For the actual utility rate, conventional (i.e., current) control strategy is the most cost effective. This control saves 47% of utility charges over a standard building with no ice storage system using conventional control. However, when the high incentive rate structure was used, precooling became slightly advantageous yielding only a 0.5% savings. This indicates that precooling is not an effective control strategy for this building.
In summary, the simulation environment was found to be effective to implement real-time predictive optimal controls for both passive and active TES systems for the building considered in this study. Additional field studies are needed to assess the performance of the simulation environment for different climates and for other building types.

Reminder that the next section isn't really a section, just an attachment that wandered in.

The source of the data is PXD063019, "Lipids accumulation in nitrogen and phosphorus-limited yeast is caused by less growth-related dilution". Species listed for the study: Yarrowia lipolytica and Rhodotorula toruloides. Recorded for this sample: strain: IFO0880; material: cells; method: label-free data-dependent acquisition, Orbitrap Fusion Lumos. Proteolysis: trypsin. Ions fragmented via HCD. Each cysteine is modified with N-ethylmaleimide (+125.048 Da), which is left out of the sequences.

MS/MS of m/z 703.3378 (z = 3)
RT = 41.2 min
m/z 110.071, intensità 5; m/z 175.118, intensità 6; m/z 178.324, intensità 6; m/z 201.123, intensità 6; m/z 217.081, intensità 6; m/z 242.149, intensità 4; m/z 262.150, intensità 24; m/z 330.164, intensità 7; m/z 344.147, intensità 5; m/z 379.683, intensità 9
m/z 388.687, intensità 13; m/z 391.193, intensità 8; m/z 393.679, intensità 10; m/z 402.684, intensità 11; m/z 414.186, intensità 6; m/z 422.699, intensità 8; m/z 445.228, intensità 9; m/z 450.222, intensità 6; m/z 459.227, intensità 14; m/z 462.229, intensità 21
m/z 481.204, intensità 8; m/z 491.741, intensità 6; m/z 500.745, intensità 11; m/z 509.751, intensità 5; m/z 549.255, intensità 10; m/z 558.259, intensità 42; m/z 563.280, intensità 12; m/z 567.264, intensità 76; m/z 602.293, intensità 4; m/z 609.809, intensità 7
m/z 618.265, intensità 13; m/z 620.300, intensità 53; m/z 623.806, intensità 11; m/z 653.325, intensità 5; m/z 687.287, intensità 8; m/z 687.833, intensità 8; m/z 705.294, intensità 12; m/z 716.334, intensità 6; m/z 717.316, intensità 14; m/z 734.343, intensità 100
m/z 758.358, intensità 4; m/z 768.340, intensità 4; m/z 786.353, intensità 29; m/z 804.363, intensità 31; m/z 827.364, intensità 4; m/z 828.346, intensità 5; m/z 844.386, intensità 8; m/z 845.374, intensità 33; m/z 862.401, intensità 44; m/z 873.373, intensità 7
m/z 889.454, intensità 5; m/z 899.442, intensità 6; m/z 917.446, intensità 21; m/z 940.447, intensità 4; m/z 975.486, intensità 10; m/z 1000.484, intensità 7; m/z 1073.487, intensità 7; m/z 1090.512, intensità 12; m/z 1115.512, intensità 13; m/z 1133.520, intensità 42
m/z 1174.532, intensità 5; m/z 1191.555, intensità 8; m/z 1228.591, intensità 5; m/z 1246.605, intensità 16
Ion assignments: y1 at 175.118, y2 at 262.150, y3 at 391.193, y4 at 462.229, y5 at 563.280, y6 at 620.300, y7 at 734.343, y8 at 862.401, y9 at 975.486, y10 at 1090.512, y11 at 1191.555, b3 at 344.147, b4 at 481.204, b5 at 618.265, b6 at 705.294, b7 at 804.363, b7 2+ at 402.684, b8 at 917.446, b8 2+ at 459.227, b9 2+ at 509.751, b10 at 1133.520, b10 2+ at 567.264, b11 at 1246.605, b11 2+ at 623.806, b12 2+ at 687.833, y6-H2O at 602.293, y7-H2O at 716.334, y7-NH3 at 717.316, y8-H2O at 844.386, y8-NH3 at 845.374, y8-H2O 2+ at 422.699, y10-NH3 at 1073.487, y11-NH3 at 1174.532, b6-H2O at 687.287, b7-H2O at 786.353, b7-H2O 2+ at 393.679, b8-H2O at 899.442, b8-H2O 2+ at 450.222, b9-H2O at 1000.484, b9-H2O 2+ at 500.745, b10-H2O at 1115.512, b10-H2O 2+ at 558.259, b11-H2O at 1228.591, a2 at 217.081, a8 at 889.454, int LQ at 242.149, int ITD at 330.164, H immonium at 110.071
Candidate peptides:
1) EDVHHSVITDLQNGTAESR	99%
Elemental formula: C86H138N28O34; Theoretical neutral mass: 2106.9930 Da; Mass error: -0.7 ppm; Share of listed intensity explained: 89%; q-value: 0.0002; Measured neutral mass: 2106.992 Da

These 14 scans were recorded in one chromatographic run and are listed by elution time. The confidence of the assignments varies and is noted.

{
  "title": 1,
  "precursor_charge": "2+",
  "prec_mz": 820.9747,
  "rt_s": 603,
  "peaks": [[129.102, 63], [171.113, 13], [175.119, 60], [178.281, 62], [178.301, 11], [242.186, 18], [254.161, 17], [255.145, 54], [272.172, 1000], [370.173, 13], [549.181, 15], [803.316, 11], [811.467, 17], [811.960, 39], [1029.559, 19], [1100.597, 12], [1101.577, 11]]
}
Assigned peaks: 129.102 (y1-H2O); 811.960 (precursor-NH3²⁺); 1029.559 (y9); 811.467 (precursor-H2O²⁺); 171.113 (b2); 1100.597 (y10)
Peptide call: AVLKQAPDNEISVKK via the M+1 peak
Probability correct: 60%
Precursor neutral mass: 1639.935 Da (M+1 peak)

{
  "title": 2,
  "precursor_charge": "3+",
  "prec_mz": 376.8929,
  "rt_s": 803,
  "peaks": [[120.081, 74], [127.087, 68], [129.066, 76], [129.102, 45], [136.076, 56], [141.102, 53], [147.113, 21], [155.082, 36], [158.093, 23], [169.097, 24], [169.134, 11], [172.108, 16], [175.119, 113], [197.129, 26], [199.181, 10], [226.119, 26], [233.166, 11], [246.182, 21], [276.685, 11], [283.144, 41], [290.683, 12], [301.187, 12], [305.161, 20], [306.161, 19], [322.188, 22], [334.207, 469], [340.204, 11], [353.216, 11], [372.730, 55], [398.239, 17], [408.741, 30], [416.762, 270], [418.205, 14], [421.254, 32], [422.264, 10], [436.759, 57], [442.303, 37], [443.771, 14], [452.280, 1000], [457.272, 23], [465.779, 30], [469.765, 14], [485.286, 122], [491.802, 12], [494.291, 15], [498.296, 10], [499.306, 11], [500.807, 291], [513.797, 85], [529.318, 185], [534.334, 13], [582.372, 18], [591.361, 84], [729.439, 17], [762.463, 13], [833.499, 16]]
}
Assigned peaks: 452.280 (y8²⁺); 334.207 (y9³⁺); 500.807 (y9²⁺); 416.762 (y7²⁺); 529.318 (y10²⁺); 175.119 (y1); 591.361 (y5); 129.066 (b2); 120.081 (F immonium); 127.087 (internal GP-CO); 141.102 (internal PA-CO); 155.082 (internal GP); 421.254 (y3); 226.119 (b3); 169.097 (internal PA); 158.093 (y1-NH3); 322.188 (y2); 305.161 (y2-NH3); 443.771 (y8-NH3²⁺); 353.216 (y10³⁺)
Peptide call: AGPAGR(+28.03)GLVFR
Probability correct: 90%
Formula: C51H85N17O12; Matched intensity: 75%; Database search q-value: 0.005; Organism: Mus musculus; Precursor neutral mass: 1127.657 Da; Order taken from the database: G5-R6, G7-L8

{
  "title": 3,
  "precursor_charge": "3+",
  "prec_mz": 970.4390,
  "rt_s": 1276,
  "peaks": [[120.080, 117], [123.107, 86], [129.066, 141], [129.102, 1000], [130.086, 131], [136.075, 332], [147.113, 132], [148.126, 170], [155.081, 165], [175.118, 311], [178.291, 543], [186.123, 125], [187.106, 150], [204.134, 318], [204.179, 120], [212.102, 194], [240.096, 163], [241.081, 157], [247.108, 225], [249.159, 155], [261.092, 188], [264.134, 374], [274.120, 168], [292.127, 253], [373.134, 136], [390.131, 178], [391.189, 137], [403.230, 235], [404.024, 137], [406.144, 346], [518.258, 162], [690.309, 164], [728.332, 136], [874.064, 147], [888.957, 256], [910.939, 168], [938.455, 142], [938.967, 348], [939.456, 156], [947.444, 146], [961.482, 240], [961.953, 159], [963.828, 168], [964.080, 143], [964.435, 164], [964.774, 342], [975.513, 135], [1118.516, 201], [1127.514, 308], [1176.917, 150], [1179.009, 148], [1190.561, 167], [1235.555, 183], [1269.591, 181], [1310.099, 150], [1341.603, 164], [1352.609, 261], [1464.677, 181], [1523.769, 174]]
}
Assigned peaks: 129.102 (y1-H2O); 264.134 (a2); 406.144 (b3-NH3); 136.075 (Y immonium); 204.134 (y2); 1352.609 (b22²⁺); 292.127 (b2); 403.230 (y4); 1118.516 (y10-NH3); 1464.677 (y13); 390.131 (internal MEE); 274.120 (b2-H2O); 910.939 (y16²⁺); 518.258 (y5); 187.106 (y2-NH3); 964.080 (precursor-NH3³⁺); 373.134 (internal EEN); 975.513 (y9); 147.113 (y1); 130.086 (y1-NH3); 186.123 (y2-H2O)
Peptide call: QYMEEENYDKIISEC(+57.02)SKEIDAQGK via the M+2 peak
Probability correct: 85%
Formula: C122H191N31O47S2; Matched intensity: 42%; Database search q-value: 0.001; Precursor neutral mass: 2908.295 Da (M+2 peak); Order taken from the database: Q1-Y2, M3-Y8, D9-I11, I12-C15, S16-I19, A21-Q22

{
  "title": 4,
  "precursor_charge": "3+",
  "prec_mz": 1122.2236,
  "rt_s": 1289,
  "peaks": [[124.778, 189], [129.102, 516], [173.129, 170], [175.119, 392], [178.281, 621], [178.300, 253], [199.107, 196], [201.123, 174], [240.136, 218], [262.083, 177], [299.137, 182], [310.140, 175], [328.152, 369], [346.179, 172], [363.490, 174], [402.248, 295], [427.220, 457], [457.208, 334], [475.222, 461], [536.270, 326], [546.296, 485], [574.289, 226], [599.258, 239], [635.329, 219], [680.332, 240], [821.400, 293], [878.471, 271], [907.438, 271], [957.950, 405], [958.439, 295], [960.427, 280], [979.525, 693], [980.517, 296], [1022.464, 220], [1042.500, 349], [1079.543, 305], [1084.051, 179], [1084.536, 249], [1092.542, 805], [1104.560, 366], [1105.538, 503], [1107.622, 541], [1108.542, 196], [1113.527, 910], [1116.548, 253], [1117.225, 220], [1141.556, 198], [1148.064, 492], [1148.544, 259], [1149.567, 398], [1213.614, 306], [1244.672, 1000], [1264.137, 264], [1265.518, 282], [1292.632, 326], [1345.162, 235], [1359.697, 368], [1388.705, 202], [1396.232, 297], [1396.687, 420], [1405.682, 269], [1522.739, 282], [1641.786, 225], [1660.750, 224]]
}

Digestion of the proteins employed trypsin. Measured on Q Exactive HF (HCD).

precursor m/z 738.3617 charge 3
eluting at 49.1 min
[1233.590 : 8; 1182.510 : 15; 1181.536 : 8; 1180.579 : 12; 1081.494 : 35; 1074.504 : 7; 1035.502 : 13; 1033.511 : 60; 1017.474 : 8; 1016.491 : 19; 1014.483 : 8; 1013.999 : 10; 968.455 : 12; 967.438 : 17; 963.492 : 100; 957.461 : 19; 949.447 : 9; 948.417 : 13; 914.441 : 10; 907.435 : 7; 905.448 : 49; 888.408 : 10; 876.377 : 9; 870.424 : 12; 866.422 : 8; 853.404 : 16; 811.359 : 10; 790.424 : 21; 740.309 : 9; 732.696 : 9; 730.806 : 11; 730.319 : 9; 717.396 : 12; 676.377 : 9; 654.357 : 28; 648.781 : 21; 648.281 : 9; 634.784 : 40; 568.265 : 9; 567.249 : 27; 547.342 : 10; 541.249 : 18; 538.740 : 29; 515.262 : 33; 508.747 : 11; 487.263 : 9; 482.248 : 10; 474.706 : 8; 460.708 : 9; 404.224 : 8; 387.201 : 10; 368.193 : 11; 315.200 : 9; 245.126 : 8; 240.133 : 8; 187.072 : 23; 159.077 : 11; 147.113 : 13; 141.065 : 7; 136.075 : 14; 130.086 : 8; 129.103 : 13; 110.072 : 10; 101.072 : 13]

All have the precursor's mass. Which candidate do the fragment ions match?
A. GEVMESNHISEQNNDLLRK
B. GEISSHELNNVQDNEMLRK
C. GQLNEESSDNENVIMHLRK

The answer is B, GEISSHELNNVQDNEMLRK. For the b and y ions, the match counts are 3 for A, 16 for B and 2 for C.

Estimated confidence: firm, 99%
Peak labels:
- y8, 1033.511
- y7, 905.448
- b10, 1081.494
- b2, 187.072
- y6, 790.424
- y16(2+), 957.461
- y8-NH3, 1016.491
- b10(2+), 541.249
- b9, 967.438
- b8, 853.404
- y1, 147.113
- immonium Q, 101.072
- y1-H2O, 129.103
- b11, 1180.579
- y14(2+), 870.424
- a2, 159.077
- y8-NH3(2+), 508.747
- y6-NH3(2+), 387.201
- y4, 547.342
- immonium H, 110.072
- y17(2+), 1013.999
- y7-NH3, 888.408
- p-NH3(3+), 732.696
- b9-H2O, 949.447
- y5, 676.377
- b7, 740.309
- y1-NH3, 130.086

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Stephen Morgan is a graduate student and Moncef Krarti is a professor and associate chair in the Civil, Environmental, and Architectural Engineering Department at the University of Colorado, Boulder, CO.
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|Author:||Morgan, Stephen; Krarti, Moncef|
|Date:||Jan 1, 2010|